Inside IES Research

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Spotlight on FY 2023 Early Career Development Grant Awardees: Supporting HBCU Students with Trauma Informed Online Teaching

This summer, IES awarded the first grant within the Early Career Development and Mentoring Program for Faculty at Minority Serving Institutions to Dr. Virginia Byrne, an assistant professor at Morgan State University, a historically black university (HBCU) located in Maryland. In recognition of HBCU week, we asked Dr. Byrne to share with us her career journey and her new IES-funded early career project that explores how evidence-based models of trauma informed online teaching (TIOT) may benefit students taking online classes at HBCUs.

Tell us about your current IES early career project.

I began my career as a student affairs practitioner focused on how the Internet was expanding access for activism, community engagement, and higher education, particularly among students of minoritized and marginalized groups. Now I study online teaching and learning in higher education with a focus on which students tend to thrive in online classes versus those who struggle.

My IES early career project is driven by the urgent need to understand how to best support the academic success of HBCU students in online learning environments. Today’s college students are likely to have survived some form of traumatic or adverse event either prior to or during their undergraduate enrollment, including the complexities of grief, illness, financial difficulties, and social disruption such as the COVID-19 pandemic. As a result, many trauma-affected students struggle to engage in traditional school activities, regulate their effort and motivation, authentically participate in classroom discussions, and successfully graduate. To ensure that trauma-affected students are persisting in their college courses, educators are encouraged to adopt trauma-informed teaching practices.

While research exists on the value of trauma-informed teaching in face-to-face K-12 classrooms and, to a lesser extent, higher education contexts, it has yet to rigorously explore the impact of these trauma-informed practices on online college students. It is still unclear how trauma-informed teaching principles align with the leading online teaching literature, how students feel about these practices, or how they relate to achievement and persistence outcomes, particularly among trauma-affected students who might struggle with effort regulation. My three-year project, The Learning and Engaging at a Distance (LEAD) Initiative, seeks to fill this gap by posing an evidence-based model of TIOT practices in higher education and rigorously exploring how these practices might benefit HBCU students in online classes. I hypothesize that the adoption of TIOT practices will be helpful to all students, but especially those who are trauma-affected with reduced effort regulation.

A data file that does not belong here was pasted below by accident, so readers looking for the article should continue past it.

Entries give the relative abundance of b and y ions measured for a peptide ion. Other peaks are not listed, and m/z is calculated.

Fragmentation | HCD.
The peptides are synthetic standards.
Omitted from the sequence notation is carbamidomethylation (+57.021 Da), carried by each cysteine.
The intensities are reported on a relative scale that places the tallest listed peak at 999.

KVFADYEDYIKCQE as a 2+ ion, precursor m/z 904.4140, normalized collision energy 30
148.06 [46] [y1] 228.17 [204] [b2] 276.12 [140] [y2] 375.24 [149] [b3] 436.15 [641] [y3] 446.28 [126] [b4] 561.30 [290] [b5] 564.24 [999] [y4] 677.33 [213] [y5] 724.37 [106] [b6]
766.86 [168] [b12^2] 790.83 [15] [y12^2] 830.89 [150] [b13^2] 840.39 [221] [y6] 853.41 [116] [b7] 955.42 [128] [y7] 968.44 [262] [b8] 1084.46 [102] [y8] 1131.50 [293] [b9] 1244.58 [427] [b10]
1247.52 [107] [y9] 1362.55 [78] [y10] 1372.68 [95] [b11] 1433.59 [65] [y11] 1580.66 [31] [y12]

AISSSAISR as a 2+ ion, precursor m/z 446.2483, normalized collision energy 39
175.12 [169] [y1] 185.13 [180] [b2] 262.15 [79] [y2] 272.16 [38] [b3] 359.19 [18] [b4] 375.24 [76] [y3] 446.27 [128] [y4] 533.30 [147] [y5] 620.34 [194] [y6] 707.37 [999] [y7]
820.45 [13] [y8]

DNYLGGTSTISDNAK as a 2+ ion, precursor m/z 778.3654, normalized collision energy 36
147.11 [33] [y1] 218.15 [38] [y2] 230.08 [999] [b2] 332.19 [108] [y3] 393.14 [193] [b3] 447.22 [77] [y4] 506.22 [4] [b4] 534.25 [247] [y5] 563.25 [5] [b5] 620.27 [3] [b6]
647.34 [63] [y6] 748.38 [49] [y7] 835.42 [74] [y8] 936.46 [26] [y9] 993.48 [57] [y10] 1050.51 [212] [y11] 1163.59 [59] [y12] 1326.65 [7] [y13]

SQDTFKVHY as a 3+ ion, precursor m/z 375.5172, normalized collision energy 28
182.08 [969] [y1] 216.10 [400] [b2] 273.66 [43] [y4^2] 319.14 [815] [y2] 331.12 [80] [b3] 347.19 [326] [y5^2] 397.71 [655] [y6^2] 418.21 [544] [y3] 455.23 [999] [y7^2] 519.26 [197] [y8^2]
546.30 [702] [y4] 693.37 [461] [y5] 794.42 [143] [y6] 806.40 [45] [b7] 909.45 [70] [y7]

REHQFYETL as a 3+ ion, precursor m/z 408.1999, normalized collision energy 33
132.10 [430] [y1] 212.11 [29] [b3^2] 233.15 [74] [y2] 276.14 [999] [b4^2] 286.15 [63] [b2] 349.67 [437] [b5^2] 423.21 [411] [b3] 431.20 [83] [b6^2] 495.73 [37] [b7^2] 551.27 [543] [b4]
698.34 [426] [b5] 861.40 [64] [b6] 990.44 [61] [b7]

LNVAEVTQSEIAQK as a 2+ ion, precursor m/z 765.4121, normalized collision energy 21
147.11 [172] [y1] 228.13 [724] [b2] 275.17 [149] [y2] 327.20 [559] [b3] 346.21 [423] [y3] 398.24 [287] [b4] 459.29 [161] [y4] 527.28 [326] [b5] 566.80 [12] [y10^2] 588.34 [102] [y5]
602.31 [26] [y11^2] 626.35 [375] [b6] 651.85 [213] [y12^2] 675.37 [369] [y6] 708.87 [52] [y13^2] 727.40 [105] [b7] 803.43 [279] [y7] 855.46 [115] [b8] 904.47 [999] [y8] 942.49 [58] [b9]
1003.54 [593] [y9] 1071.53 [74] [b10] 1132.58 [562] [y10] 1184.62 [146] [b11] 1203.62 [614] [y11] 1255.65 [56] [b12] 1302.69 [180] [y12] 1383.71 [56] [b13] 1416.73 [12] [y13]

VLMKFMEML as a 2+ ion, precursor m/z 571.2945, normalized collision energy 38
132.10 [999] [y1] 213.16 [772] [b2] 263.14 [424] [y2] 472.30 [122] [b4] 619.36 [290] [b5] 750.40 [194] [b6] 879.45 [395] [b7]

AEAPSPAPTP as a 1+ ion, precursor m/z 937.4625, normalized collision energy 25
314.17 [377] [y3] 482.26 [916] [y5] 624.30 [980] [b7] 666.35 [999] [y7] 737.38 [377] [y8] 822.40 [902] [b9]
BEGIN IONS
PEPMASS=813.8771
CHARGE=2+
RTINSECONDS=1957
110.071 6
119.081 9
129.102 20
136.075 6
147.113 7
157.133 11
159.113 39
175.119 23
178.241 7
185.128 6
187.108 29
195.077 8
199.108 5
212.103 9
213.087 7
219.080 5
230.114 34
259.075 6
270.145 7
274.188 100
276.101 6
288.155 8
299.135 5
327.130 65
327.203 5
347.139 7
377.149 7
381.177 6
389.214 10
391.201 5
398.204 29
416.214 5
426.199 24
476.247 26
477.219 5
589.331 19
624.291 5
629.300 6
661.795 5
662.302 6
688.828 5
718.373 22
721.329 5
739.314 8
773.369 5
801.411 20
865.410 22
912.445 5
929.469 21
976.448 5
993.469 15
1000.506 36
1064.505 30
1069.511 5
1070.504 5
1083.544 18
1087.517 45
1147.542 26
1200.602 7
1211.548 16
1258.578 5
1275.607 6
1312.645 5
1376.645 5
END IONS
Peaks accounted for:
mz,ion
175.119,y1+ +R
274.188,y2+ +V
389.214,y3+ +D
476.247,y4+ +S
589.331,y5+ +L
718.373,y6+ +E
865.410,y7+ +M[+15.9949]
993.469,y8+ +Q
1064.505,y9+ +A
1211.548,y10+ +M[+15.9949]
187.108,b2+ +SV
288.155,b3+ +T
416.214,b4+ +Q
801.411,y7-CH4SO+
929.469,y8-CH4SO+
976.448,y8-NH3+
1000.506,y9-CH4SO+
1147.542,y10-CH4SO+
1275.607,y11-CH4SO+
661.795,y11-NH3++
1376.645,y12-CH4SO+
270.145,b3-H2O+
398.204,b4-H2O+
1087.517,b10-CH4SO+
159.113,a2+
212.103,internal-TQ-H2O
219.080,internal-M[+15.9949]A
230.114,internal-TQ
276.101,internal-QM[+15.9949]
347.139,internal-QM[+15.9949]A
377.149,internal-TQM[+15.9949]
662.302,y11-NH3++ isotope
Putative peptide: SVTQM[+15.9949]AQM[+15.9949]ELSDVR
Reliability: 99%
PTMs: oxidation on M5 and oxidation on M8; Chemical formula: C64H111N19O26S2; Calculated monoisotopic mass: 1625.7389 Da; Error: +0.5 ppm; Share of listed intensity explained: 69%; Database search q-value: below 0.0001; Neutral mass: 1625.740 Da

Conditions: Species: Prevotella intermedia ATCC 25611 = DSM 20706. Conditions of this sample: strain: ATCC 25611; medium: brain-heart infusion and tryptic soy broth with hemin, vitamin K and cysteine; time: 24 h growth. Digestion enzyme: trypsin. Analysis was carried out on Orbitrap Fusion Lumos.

What are trauma-informed online teaching practices?

A trauma-informed approach to teaching consists of shifts in education practices, pedagogies, and policies as faculty learn about the role of trauma in students’ lives and how classrooms can perpetuate it. Trauma-informed teaching emphasizes an anti-racist, asset-based approach to provide all students with trauma-informed care, not just those who report their traumatic experiences (a universal approach). In my current IES project, I weave together the online learning, college teaching, and trauma-informed teaching literatures to pose the TIOT model, an evidence-based model consisting of seven related principles:

  1. Collaboration and Mutuality: Faculty welcome student input in collaboration and decision-making to share power and co-construct knowledge.
  2. Emotional, Social, and Academic Safety: Faculty foster an online learning environment that respects the need for safety, respect, and authenticity.
  3. Empowerment, Voice, and Choice: Faculty make space for and empower students to make choices so that the course is relevant to their professional interests and aligned with their personal development goals.
  4. Resilience, Growth, and Change: Faculty take an anti-deficit, growth-oriented approach by forwarding the idea that all students are emerging scholars capable of learning and succeeding. They use formative feedback to cultivate a community of learning and to reinforce self-efficacy.